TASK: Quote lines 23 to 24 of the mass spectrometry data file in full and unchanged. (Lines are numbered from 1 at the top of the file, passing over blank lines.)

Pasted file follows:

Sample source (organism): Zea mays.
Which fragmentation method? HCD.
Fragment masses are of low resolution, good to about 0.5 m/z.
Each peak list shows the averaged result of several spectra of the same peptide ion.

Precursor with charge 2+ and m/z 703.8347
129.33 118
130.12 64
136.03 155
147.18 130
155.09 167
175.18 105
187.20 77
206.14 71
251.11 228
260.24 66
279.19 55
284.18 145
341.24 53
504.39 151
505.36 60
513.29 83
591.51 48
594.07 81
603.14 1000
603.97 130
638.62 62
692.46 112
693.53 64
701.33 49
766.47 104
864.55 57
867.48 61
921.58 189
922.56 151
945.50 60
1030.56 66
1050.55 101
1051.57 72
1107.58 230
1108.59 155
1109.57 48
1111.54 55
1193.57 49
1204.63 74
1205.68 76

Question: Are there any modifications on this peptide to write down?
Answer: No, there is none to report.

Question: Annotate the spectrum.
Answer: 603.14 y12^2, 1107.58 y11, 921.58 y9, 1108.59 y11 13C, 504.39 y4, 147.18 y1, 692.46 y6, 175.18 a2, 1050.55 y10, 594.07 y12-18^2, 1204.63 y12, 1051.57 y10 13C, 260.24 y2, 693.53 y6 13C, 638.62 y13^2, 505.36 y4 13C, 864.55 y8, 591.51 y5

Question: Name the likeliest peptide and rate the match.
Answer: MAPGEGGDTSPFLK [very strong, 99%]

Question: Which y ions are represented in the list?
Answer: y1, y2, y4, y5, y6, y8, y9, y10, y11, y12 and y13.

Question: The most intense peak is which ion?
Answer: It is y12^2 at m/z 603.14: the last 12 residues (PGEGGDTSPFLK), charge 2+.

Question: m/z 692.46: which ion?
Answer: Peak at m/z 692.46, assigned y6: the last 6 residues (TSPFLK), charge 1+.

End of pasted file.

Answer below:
594.07 81
603.14 1000